• MiR-203a is differentially expressed during branching morphogenesis and EMT in breast progenitor cells and is a repressor of peroxidasin.

    Briem, Eirikur; Budkova, Zuzana; Sigurdardottir, Anna Karen; Hilmarsdottir, Bylgja; Kricker, Jennifer; Timp, Winston; Magnusson, Magnus Karl; Traustadottir, Gunnhildur Asta; Gudjonsson, Thorarinn; 1 Stem Cell Research Unit, Biomedical Center, Department of Anatomy, Faculty of Medicine, School of Health Sciences, University of Iceland, Iceland. 2 Stem Cell Research Unit, Biomedical Center, Department of Anatomy, Faculty of Medicine, School of Health Sciences, University of Iceland, Iceland; Department of Tumor Biology, The Norwegian Radium Hospital, Oslo, Norway. 3 Department of Biomedical Engineering, Johns Hopkins University, USA. 4 Department of Laboratory Hematology, Landspitali - University Hospital, Iceland; Department of Pharmacology and Toxicology, Faculty of Medicine, School of Health Sciences, University of Iceland, Iceland. 5 Stem Cell Research Unit, Biomedical Center, Department of Anatomy, Faculty of Medicine, School of Health Sciences, University of Iceland, Iceland; Department of Laboratory Hematology, Landspitali - University Hospital, Iceland. Electronic address: tgudjons@hi.is. (Elsevier Science, 2019-01-01)
    MicroRNAs regulate developmental events such as branching morphogenesis, epithelial to mesenchymal transition (EMT) and its reverse process mesenchymal to epithelial transition (MET). In this study, we performed small RNA sequencing of a breast epithelial progenitor cell line (D492), and its mesenchymal derivative (D492M) cultured in three-dimensional microenvironment. Among the most downregulated miRNAs in D492M was miR-203a, a miRNA that plays an important role in epithelial differentiation. Increased expression of miR-203a was seen in D492, concomitant with increased complexity of branching. When miR-203a was overexpressed in D492M, a partial reversion towards epithelial phenotype was seen. Gene expression analysis of D492M and D492M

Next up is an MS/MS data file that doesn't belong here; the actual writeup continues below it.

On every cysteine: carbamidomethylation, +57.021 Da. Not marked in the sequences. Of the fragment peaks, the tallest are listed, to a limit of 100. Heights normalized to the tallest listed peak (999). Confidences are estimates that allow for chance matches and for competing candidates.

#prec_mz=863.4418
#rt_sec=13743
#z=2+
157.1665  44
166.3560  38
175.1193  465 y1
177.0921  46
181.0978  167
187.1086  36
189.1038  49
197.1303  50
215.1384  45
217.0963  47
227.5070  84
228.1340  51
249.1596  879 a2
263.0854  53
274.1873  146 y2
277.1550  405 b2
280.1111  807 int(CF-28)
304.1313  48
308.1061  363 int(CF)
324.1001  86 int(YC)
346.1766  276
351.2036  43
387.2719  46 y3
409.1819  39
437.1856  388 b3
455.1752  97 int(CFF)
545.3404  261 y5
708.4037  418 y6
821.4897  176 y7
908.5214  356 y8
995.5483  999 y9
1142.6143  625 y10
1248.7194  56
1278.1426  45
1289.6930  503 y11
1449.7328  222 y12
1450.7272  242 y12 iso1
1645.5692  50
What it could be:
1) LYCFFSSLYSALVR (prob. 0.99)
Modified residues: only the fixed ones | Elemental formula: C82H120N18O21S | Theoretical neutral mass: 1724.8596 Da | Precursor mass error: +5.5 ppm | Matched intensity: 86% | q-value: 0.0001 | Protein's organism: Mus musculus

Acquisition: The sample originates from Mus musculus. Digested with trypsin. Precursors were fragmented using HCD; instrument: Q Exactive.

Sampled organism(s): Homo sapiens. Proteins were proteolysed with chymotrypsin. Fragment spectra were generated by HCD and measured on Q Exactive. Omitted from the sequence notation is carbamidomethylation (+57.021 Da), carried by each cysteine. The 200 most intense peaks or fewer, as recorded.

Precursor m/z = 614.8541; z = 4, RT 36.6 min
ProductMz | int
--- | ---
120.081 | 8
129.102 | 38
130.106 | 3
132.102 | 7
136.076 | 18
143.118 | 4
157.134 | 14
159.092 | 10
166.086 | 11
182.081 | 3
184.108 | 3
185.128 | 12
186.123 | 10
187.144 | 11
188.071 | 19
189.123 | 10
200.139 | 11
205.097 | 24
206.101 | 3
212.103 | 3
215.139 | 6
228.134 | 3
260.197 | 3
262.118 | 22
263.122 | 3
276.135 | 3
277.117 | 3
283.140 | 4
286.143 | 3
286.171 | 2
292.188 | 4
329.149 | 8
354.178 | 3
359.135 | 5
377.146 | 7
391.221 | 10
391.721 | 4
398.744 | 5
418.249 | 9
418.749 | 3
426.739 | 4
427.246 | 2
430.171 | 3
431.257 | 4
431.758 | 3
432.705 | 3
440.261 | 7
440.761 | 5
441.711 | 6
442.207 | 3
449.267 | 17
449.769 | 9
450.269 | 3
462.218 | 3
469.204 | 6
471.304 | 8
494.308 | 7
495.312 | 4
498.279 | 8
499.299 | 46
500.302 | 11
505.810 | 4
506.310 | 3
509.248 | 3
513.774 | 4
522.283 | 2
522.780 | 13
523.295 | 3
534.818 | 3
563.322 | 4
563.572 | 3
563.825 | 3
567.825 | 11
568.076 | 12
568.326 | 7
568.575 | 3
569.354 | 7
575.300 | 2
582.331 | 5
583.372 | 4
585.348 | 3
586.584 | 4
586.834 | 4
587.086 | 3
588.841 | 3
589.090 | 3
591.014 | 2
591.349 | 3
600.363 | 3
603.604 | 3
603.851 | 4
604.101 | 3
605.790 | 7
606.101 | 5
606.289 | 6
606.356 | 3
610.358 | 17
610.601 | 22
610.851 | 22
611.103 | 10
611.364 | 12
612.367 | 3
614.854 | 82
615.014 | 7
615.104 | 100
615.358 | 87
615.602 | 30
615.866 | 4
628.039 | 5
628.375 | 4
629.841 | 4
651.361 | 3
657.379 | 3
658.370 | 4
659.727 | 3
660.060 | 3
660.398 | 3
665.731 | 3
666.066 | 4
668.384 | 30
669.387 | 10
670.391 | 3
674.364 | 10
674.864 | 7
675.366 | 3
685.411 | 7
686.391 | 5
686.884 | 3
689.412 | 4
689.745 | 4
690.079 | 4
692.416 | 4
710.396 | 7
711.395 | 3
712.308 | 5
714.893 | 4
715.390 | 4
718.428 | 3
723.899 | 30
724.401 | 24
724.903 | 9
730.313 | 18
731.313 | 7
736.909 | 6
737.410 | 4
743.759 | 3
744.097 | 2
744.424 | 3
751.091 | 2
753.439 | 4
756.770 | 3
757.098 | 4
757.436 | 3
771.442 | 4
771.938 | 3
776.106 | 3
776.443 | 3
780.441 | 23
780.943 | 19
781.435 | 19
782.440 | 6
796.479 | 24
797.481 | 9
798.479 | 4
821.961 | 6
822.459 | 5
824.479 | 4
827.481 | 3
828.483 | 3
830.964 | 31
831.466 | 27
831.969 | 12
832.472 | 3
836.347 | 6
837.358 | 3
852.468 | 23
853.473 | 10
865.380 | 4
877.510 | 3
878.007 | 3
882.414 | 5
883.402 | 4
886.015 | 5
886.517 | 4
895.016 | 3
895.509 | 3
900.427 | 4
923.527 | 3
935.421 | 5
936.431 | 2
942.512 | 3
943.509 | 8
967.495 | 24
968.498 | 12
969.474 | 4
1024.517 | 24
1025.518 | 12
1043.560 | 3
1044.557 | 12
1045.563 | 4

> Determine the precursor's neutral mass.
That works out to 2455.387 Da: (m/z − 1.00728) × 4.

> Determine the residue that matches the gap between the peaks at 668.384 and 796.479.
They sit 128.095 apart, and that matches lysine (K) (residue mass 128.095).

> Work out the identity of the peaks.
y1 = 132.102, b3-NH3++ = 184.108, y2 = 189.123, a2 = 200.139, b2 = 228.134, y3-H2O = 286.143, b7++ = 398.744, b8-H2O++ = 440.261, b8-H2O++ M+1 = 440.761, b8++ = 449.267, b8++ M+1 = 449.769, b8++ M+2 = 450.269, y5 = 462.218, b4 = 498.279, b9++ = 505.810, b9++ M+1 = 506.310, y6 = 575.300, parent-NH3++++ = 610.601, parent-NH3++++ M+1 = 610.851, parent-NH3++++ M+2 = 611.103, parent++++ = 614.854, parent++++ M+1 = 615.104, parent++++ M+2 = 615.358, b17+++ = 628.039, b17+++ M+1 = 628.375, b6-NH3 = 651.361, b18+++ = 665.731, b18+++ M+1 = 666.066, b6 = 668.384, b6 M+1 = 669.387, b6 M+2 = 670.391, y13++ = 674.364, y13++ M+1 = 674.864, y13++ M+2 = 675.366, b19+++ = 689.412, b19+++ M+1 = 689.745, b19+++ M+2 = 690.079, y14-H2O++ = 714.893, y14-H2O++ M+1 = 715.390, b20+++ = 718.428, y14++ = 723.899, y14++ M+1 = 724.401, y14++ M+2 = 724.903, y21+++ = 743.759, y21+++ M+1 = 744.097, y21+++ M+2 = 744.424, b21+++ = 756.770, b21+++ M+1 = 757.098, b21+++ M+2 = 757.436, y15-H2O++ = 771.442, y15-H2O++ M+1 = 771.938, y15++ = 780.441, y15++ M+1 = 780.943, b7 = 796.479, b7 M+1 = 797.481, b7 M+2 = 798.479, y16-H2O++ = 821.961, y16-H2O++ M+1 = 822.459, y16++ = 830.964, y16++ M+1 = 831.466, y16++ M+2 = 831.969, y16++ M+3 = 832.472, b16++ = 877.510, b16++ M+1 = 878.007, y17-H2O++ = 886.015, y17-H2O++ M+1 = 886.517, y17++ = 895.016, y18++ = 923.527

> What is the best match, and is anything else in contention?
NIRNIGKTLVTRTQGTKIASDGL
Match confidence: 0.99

• Clinical decision support system for the management of osteoporosis compared to NOGG guidelines and an osteology specialist: a validation pilot study.

    Gudmundsson, Haukur T; Hansen, Karen E; Halldorsson, Bjarni V; Ludviksson, Bjorn R; Gudbjornsson, Bjorn; 1 Department of Medicine, Landspitali - University Hospital, Reykjavik, Iceland. haukurtg@icloud.com. 2 Rheumatology Division, Department of Medicine, University of Wisconsin School of Medicine and Public Health, Madison, USA. 3 School of Science and Engineering, Reykjavik University, Reykjavik, Iceland. 4 Immunology and Centre for Rheumatology Research, Reykjavik, Iceland. 5 The Faculty of Medicine, University of Iceland, Reykjavik, Iceland. 6 Landspitali - University Hospital, Reykjavik, Iceland. (BioMed Central, 2019-02-01)
    Although osteoporosis is an easily diagnosed and treatable condition, many individuals remain untreated. Clinical decision support systems might increase appropriate treatment of osteoporosis. We designed the Osteoporosis Advisor (OPAD), a computerized tool to support physicians managing osteoporosis at the point-of-care. The present study compares the treatment recommendations provided by OPAD, an expert physician and the National Osteoporosis Guideline Group (NOGG). We performed a retrospective analysis of 259 patients attending the outpatient osteoporosis clinic at the University Hospital in Iceland. We entered each patient's data into the OPAD and recorded the OPAD diagnostic comments, 10-year risk of major osteoporotic fracture and treatment options. We compared OPAD recommendations to those given by the osteoporosis specialist, and to those of the NOGG. Risk estimates made by OPAD were highly correlated with those from FRAX (r = 0.99, 95% CI 0.99, 1.00 without femoral neck BMD; r = 0.98, 95% CI, 0.97, 0.99 with femoral neck BMD. Reassurance was recommended by the expert, NOGG and the OPAD in 68, 63 and 52% of cases, respectively. Likewise, intervention was recommended by the expert, NOGG, and the OPAD in 32, 37 and 48% of cases, respectively. The OPAD demonstrated moderate agreement with the physician (kappa 0.51, 95% CI 0.41, 0.61) and even higher agreement with NOGG (kappa 0.69, 95% CI 0.60, 0.77). Primary care physicians can use the OPAD to assess and treat patients' skeletal health. Recommendations given by OPAD are consistent with expert opinion and existing guidelines.